Social media takes on injustice

In a divided country, social media provides a glimpse into the different worlds Americans live in.

Mirlie Larose, Social Media Editor

“We may not be in the Civil Rights Era, but it sure feels like it,” a Twitter user recently posted.

And we aren’t. We’re in 2020, where young adults are able to use their social media platform to spread awareness. The younger generation has a voice so loud that there are protesters fighting all across the 50 states and beyond that for lives lost under police arrest including George Floyd, Ahmaud Arbery, Breonna Taylor, Tamir Rice, Trayvon Martin, Eric Garner and many more.

A white father and son on my Facebook feed have been going back and forth on this topic for a few days. The 21-year-old simply posted a video of an officer beating an 11-year-old black girl, and minutes later his father commented. His father stated: “Let’s not generalize or stereotype, most police officers are good people.”

He continued: “ As in everything there are bad and good people. Weed them out and ensure they get disciplined properly.” He followed that statement saying that “based on how the other little shitheads are speaking, they all need some discipline.” Basically: don’t generalize and stereotype the officers, but generalize and stereotype the little “shitheads”?

The son replied to his father stating: “If you’re a ‘good cop’ then you’d speak out about this type of injustice and not stand by as your colleague abuses their power.” He continued with: “I don’t care what happened before this video, this is a child. He does not need [three] grown men whose job is to protect and serve throwing him on the ground.”

I understand there are many honorable and dependable officers, and the world appreciates those individuals. But I’ve seen people on these platforms ignore that police brutality is an actual thing.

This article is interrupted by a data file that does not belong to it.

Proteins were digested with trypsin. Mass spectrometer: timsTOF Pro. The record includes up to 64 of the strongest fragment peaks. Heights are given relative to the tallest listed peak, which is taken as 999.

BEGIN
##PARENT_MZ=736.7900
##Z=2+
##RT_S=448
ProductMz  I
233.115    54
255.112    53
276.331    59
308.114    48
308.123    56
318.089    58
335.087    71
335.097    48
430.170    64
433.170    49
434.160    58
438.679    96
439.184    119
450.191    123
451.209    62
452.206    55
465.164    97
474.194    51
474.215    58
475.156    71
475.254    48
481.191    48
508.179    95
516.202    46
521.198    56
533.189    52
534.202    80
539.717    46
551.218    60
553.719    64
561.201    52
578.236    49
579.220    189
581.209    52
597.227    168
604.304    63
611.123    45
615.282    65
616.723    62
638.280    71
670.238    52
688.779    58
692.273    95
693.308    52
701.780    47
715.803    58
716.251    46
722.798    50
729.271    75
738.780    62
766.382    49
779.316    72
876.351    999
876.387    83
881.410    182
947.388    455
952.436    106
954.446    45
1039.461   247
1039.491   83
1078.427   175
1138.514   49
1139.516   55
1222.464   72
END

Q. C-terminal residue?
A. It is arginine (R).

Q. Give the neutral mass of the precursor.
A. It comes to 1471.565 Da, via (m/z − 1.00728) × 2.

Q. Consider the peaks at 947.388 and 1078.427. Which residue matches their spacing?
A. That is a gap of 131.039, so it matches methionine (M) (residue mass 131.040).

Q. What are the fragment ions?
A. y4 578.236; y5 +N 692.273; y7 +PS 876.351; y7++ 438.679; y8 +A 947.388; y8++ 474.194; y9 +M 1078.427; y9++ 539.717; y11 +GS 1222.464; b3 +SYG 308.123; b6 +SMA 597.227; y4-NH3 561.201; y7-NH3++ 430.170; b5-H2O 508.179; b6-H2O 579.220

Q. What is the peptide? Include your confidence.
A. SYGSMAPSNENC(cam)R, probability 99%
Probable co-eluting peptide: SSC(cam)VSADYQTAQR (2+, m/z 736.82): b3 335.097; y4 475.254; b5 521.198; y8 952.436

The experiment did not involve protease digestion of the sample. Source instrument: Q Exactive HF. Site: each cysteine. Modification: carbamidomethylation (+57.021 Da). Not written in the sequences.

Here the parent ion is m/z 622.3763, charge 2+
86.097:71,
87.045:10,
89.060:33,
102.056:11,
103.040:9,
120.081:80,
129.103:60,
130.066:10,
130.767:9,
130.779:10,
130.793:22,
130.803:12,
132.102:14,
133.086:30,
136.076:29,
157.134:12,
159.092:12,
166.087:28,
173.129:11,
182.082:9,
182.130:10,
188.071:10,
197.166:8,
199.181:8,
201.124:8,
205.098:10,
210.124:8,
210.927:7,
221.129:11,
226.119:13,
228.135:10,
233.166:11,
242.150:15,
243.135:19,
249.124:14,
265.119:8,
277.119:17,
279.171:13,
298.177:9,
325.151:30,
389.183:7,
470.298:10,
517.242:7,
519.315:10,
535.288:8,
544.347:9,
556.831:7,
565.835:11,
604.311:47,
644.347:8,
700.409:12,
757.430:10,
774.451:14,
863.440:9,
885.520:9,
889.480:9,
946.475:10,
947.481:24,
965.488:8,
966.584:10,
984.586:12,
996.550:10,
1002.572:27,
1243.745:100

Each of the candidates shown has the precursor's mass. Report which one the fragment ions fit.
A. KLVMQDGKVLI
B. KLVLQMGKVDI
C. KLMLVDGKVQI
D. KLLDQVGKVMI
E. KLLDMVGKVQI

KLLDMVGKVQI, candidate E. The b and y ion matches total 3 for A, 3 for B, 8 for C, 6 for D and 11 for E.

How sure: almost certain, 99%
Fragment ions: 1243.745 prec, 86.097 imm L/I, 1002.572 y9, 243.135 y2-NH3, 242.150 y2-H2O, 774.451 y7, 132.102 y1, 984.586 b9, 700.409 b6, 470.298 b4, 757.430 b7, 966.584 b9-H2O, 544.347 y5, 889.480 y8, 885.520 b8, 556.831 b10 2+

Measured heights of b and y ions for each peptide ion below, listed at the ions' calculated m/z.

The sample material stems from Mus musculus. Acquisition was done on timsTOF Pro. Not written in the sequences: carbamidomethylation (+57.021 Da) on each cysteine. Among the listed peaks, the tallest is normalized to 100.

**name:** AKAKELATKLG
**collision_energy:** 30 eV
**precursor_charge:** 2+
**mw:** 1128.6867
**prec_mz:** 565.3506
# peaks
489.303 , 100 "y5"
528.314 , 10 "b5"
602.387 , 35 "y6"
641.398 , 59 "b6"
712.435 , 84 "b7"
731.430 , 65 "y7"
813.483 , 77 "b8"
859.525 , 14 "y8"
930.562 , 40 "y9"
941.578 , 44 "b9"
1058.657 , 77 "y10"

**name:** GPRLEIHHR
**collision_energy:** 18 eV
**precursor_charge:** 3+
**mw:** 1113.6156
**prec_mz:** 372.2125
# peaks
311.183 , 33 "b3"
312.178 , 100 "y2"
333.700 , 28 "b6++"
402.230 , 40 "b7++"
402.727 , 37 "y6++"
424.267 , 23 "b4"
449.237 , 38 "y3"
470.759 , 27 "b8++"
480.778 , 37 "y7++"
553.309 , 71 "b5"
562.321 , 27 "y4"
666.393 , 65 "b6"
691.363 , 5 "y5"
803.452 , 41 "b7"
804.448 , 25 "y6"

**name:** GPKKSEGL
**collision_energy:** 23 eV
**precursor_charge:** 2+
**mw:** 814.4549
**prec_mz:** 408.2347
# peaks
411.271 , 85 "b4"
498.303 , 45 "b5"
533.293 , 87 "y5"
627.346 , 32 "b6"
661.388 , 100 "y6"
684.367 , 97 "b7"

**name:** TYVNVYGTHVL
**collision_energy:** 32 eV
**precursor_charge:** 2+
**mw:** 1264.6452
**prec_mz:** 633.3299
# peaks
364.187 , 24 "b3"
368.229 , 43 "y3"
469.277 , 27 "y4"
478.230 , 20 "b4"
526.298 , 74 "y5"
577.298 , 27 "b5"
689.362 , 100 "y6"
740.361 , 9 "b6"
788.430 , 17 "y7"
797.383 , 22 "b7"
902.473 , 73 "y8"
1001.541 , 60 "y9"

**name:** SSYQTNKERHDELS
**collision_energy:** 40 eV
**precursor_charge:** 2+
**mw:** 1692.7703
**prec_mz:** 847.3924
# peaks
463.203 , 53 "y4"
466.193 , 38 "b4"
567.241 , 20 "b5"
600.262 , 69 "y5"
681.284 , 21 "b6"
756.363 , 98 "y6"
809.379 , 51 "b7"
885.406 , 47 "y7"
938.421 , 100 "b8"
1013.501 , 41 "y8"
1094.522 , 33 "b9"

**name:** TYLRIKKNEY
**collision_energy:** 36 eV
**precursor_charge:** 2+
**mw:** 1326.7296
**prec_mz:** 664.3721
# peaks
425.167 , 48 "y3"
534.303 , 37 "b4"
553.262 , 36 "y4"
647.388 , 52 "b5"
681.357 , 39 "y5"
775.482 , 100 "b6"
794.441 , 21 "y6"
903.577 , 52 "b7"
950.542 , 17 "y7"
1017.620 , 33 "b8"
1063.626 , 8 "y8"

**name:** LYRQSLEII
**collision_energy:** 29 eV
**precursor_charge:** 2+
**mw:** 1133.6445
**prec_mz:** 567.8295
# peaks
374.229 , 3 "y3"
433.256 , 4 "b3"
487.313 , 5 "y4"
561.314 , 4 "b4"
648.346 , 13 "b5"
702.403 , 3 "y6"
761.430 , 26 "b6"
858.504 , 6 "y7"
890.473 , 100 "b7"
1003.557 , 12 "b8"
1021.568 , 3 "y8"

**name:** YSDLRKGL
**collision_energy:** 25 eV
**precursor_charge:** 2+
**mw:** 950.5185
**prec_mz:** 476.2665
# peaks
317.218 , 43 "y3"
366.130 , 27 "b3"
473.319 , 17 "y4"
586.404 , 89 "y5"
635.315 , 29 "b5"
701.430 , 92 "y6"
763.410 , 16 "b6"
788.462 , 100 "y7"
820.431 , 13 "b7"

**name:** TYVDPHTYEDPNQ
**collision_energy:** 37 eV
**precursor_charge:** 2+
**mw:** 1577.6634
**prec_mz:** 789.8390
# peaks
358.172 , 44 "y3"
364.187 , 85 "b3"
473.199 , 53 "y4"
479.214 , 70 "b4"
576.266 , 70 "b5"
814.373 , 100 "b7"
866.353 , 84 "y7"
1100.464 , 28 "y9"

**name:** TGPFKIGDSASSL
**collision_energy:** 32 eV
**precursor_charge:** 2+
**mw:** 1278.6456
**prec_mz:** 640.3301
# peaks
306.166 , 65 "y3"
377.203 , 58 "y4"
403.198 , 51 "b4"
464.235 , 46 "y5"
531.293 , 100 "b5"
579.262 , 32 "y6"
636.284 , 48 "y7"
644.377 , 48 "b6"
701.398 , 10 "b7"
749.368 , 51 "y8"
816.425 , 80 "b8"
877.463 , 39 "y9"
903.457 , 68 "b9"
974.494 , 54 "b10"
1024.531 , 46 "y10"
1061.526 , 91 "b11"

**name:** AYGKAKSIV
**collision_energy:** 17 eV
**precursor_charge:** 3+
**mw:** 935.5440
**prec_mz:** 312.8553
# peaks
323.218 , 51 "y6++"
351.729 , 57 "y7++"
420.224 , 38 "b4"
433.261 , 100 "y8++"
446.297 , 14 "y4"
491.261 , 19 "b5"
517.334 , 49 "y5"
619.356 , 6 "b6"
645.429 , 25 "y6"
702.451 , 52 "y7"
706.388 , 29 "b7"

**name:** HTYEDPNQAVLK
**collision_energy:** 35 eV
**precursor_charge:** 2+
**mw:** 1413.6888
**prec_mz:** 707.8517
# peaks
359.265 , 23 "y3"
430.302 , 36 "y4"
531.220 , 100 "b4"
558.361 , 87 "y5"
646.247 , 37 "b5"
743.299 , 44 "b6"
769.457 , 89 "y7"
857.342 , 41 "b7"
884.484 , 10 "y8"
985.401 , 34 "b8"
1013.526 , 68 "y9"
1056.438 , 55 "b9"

“Y’all vocal about the looting but quiet about the murder,” another social media user posted. People tend to be very quiet about the injustices that go on in the country because it doesn’t directly affect them, but when things shift and people start acting out everyone has an opinion. Is that how they want us to grab their attention? Someone commented on this post saying, “They want us to have a peaceful protest so they can ignore the topic easier.”

Another Facebook post that caught my eye was from a middle-aged white woman stating: “What white privilege am I supposed to be apologizing for? It’s just a catchphrase.” I always check out the comment section to see other people’s answers. A woman replied to the post, saying that “there are things in life we do that people of color can’t do without some level of worry because of the color of their skin.”

Peggy McIntosh, scholar and founder of the National SEED Project on Inclusive Curriculum, describes white privilege as “an invisible weightless knapsack of special provisions, assurances, tools, maps, guides, codebooks, passports, visas, clothes, [a] compass, emergency gear, and blank checks.” White Privilege may be invisible, but it’s there.

I also recently saw a video that was going around social media where two black college students, Messiah Young and Taniyah Pilgrim, were raided by officers while in their car. In the video, you can hear how scared they were. In that same video you can see the car ahead of them, and there is a young white woman smiling and waving at the camera while behind them two innocent people are being tased and dragged out of there car, showing a glimpse into the two different worlds people can live in today.